... Orlando Sentinel Update: "Circuit Judge Kenneth Lester, Jr., who's been on the bench 15 years and has a great deal of experience with high-profile murder cases, on Wednesday was assigned the George Zimmerman murder case."

Washington Post: "The senior government executive who organized the lavish Las Vegas conference at the center of a General Services Administration spending scandal took dozens of trips for the agency. The boss's wife accompanied him on some of them -- and taxpayers picked up the tab.... Deborah Neely, 49, does not work for the government, but she used the credentials of a manager on her husband's staff so she could join him at a trade show...."

Los Angeles Times: U.S. troops in Afghanistan posed with dead Afghans suspected of being suicide bombers in 2010. The U.S. Army launched a criminal investigation after the Times showed the picture to Army officials. Some representatives photos accompany the article. ...

     ... Washington Post Update: "The U.S. military once again condemned the actions of some of its troops in Afghanistan on Wednesday after photographs surfaced of smiling soldiers posing with dead insurgents in the latest battlefield scandal."

AP: "North Korea accused the U.S. of hostility on Tuesday for suspending an agreement to provide food aid following Pyongyang’s widely criticized rocket launch, and warned of retaliatory measures in response."

Reader Comments (3)

Marie, every day we are shocked (shocked!) (not really) at the most recent vile thing a Republican has done or said (and for those Republicans reading this, I'm discussing actual actions and words rather than whatever pipe dream of a gun-free America--sounds good to me, you betcha--Wayne LaPierre relates next).

Can we just agree that we expect Republicans to behave like a**holes? Quoting Bush speechwriter Michael Gerson, Republicans have earned our "soft bigotry of low expectations."

This is why Democratic budgets are criticized for their numbers but Republican budgets are complete with asterisks. This is why Elliott Spitzer had to resign but David Vitter didn't. This is why the Dixie Chicks expressing opposition to the Iraq War was "treason," while Ted Nugent's murderous fantasies are featured on "Fox and Friends."

Time after time when we hear of some awful thing some politician has done we immediately run that information through our "was it done by a Republican" filter. If so, we consider it business as usual and go on with our day. If not, we get to hear outrage from Fox for the next 40 or so news cycles.

You have to understand. I don't blame the Republicans. It would be like blaming a bear for sh*tting in the woods. It's what they do. No, the culprits here are the people you address every day in NYTX, the supposedly liberal media who like crooked butchers keep their thumbs heavily on the scale with which they assess the weighty matters of the day.

April 18, 2012 | Unregistered CommenterJack Mahoney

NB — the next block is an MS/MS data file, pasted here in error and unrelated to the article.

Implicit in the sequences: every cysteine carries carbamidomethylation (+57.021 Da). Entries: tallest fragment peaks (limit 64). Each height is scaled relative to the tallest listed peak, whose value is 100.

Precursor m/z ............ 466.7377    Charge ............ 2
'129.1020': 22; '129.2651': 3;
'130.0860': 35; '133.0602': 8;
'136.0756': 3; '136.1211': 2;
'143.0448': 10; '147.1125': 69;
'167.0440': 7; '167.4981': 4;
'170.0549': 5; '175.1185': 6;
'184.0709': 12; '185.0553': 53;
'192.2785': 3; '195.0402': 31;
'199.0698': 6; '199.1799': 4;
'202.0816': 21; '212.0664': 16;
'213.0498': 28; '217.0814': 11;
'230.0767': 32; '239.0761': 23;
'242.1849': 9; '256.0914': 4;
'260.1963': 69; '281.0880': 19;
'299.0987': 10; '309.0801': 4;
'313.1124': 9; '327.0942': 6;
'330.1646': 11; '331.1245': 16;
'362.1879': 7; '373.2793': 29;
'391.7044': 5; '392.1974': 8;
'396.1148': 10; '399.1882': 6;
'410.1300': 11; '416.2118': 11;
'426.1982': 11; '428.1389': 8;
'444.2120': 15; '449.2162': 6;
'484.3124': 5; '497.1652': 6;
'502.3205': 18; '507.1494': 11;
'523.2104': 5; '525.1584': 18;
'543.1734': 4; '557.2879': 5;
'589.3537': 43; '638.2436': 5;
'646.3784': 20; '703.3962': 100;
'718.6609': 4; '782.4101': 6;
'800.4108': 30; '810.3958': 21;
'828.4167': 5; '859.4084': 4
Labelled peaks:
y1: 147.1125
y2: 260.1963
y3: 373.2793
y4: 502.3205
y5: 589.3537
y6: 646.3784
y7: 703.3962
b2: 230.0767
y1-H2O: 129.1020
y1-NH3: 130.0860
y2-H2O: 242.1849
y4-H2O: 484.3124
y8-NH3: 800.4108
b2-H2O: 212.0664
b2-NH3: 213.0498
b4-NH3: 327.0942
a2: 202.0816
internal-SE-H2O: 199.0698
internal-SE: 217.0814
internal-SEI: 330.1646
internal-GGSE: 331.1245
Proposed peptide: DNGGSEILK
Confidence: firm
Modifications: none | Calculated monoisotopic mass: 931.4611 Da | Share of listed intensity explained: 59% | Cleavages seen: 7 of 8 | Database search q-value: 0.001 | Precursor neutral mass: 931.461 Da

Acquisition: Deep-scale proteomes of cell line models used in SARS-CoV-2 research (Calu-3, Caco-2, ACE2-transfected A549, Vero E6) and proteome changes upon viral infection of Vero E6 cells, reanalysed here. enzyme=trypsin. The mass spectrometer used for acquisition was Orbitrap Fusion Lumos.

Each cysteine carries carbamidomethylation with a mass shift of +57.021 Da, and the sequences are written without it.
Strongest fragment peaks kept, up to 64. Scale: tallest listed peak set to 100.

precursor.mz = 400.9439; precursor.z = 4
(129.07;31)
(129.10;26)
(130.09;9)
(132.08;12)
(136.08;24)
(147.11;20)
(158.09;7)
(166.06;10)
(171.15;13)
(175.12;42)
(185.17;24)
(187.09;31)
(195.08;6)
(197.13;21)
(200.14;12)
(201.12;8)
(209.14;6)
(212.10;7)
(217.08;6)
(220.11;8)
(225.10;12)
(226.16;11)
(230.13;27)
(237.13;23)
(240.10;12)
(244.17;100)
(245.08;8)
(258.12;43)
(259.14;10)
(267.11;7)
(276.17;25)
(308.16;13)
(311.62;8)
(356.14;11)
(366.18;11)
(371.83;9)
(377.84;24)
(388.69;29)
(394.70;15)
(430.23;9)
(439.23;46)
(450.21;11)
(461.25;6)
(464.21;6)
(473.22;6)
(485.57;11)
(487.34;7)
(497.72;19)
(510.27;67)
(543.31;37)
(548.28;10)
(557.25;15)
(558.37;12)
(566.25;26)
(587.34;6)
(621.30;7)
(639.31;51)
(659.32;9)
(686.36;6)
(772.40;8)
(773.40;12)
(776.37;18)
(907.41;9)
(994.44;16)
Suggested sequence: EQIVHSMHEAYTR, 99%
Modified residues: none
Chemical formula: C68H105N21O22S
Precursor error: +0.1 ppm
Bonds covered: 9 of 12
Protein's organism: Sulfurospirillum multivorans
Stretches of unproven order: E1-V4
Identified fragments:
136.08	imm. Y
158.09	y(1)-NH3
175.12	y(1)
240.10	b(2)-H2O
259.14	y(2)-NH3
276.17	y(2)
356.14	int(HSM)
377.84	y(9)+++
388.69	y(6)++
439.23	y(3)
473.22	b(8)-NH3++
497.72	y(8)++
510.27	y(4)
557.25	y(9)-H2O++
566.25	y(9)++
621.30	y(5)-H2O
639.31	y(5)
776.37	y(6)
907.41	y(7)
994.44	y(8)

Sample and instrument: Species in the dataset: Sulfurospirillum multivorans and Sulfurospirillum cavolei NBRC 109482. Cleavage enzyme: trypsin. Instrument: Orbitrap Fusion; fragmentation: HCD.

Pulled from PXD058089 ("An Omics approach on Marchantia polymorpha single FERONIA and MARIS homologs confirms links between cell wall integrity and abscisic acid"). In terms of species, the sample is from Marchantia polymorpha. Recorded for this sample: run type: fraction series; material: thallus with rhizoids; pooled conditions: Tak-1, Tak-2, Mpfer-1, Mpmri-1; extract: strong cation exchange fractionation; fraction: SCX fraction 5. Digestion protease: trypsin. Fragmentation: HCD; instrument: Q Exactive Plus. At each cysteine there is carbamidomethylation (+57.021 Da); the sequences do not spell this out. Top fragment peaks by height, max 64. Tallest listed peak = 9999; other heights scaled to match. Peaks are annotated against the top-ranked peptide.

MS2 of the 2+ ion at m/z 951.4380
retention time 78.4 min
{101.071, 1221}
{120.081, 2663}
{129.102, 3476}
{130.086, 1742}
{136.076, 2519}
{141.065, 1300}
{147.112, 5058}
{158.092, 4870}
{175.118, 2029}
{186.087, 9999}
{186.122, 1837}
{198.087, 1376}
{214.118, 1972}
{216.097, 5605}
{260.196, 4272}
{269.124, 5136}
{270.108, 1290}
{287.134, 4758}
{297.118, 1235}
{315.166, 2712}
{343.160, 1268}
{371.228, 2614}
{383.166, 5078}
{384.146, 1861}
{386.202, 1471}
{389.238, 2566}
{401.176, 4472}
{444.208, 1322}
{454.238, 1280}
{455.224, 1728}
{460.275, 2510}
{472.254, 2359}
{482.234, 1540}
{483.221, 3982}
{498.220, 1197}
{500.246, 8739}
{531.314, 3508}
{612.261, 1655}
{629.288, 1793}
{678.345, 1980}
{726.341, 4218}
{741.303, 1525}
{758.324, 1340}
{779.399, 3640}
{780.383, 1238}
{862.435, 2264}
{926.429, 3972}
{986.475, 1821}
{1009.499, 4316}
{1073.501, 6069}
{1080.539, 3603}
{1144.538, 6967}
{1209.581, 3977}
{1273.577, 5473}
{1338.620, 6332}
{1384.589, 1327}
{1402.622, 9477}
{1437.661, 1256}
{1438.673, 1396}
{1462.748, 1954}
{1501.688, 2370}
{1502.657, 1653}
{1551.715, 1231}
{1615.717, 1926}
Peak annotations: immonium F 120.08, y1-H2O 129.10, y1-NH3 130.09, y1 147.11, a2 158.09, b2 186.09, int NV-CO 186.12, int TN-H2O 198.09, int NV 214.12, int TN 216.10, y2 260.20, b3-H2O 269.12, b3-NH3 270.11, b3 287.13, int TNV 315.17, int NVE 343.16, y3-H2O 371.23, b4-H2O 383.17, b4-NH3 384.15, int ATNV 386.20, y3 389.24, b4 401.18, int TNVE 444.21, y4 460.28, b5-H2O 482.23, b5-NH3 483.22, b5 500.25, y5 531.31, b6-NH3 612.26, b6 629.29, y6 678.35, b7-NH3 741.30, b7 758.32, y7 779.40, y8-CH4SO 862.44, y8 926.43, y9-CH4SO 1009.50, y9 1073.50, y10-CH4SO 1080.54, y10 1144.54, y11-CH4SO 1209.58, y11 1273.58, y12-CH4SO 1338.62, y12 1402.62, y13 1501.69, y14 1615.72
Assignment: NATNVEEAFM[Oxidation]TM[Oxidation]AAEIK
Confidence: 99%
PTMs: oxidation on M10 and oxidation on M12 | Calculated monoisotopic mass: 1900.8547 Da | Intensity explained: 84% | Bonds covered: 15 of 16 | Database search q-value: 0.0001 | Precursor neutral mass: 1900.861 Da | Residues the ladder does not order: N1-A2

@Jack Mahoney. Yeah, you're right, but I'm pretty darned sick of every Republican candidate -- Mitt Romney did it again just yesterday -- blaming all of their own bad acts on media reports. It's great to be a Republican. No matter what you do, the fault lies not with you but with the media for reporting it. In Right Wing World every factual report that isn't absolutely glowing is an "attack." It is no wonder GOP candidates are so over-the-top; they have inoculated themselves against any responsibility for their actions. Mitt can lie and lie and lie again -- he repeats the same lies even when debunked -- and I'd like to know why Diane Sawyer, who used to work for Nixon, didn't call him on the "92.3% of job losses under Obama were women" lie when he repeated it to her.

As P. D. Pepe pointed out last week, even on NPR reporters misreport on Republicans, and their misreporting works in Republicans' favor. It's almost as if the media don't dare tell the truth because telling the truth might "unfairly" influence an election.

But there's no percentage in bending over backwards for Republicans. No matter what the facts, they're always going to blame the media for anything other than full-throated endorsements. So the media might as well let it all hang out.

April 18, 2012 | Registered CommenterThe Constant Weader

For a really good laugh, read Thomas Friedman's column, One for the Country, wherein he concludes that a terrific thing for America would be to have Michael Bloomberg run for president on a third party ticket.
Friedman fleshes out his germ of an idea, if you can call it that, with elaborate constructs based on faulty premises. It is all smoke and mirrors, not to say delusional. He faults Obama, among other things, for proposing the Buffett rule which isn't a comprehensive solution to raising revenue. No shit, Sherlock. The President has gone on record as wanting a more complete plan which would include letting Bush tax cuts for the wealthiest expire and it has gotten nowhere due to blanket Republican refusal to even consider raising taxes. So the Buffet rule was an attempt to put forth something that maybe they would agree to. And they didn't.
How would Bloomberg help this situation - by waving a magic wand and erasing all the Norquist pledges?
Friedman begins the column by complaining about the infrastructure around union station and the inadequacies of the Acela train (Europe has better fast trains!) as if this is Obama's fault. As if the Democrats didn't try to get an infrastructure package passed through Congress. As if the Republicans and their surrogates weren't on record as doing everything to thwart the President's attempts to turn the economy around and solve our problems from Day One.
The real question is, how much does Thomas Friedman even pay attention to what's going on in American politics.

April 18, 2012 | Unregistered CommenterVictoria D.